BRICK & POTTERY
Brickyards were set up in and around Sydney from the time of first settlement including the Brickfield Hill site which was the centre of brick making up until the 1840s. When settlement spread west brickyards often evolved in developing towns. Bricks were originally made by hand in moulds then baked in kilns, eventually this process was mechanized. Some of the larger brickworks established in Western Sydney included Strathfield & Enfield Steam Brick Company, Harper's brick pits & kilns in Parramatta, the Eight Hour Co-Operative Brick Tile plus Try's Brickworks at Granville, Goodlet & Smith at Merrylands, Sherwood Pottery & Tile Works at Prospect. Smaller brickyards were operated by Christiansen's at Liverpool, Isaac Dowse in Campbelltown, Nepean Brick & Tile Company at Penrith, Castle Hill Brick Works, the Brickfields west of Liverpool and at various sites in the Hawkesbury, Parramatta, Auburn and Riverstone. The Holroyd and Fairfield districts were also involved in the manufacturing of roofing tiles and pipes.
Alcohol was often part of the daily rations of the early settlement. Illegal stills were set up to produce alcohol but these were banned by Governor Hunter in 1796 and a licensing system was set up to try and control the problem. Early licences were given to six ex-convicts in the Hawkesbury district in 1798.
In 1804 a brewery was constructed in Parramatta and 12,000 gallons were produced in 1805. The business failed shortly after however there were at least three breweries operating in the late 1840s, situated along the Parramatta River.
In 1806 Andrew Thompson was given permission to set up a brewery in the Hawkesbury district. Other early brewers in Windsor were Richard Woodbury and Henry Kable. Thomas Cadell commenced brewing in Windsor in 1832 and in the mid 1840s opened a very large brewery and stores on the banks of the Hawkesbury River in Windsor. The site was seriously damaged in the 1867 flood and the business never recovered.
During the 1830s John Tooth of Tooth & Newnham of Kent Brewery were operating mills at Narellan possibly in connection with their malt brewery.
An extensive brewery was established by 1839 by Blaxland on his Luddenham Estate, the property was valued in the vicinity of £7000.
In the early days of settlement diets depended heavily on wheat and maize. It was necessary to grind grain to produce flour to prepare bread and damper. Originally grain was hand-milled which is a very slow process. Mill stones were used to grind grain and produce flour and were powered by wind, animal labour, water and ultimately steam. Eventually farmers investigated processing grain in their own districts for their own needs.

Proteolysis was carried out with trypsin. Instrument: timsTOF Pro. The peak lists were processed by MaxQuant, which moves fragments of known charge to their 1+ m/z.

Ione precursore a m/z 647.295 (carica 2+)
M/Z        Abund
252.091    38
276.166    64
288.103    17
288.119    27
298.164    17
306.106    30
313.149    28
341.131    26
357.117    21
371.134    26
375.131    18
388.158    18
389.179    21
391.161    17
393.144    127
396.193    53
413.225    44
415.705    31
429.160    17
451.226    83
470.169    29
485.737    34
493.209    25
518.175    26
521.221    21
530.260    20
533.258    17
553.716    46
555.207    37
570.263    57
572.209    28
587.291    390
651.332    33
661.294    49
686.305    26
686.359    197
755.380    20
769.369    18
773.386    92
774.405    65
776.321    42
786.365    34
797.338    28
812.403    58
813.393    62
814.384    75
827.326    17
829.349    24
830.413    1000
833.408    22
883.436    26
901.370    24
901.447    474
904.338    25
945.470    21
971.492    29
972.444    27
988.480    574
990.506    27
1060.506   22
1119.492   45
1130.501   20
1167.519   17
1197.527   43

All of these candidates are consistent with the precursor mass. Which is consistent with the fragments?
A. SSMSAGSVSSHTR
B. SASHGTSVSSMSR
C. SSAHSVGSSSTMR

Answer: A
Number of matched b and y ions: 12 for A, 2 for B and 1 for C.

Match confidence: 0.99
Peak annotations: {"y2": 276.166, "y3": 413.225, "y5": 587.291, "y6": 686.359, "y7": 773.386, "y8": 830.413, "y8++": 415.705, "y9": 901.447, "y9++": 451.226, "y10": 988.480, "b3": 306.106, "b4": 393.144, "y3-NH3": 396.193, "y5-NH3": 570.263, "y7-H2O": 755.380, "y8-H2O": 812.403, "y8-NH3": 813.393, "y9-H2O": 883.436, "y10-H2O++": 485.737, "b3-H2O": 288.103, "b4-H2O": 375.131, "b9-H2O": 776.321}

There was a mill in Parramatta by 1793 but it often malfunctioned. A steam mill was built by James Byrnes in Parramatta in the 1840s and was originally used to grind flour. Several large mills were established in the Parramatta district late last century including Austral Flour Mill at Parramatta and Brunton's Flour Mill at Clyde.
The first known mill in the Hawkesbury district was apparently erected by Thomas Arndell on his Cattai property about 1806-1809. Laurence May erected a horse-driven mill at Windsor in 1815. Other mills were established by Benjamin and James Singleton who set up water mills in Kurrajong around 1818 and on the Hawkesbury River by the early 1820s. James established another water mill at the aptly names Mill Creek in about 1833 or 1834 and powered by a water wheel. By 1830 the Hawkesbury had a total of seven mills and this peaked to thirteen a decade later.
Milling was an important industry in Campbelltown. Richard Brooks had two windmills on his property at Denham Court and John Coghill operated another at Kirkhill. William Mannix operated Minto Flour Mill near Campbelltown during the 1820-30s and employed several employees. Several mills were operating in the Camden district by the 1840s including a water flour mill. Joseph Thompson built an extensive mill in 1858 but due to the decline of the wheat industry it went out of business. A water mill was established in Camden by Henry Thompson and this was converted to steam in 1847. Flour mills also operated at Kirkham, Luddenham, Bringelly, The Oaks and Appin.
The Darling Mills near Parramatta was originally established as a steam operated flour mill in the mid 1820s. The mill had many uses over the years eventually it was converted to a woollen mill in the 1870s. John Horsley operated a flour mill in Liverpool during the 1830s.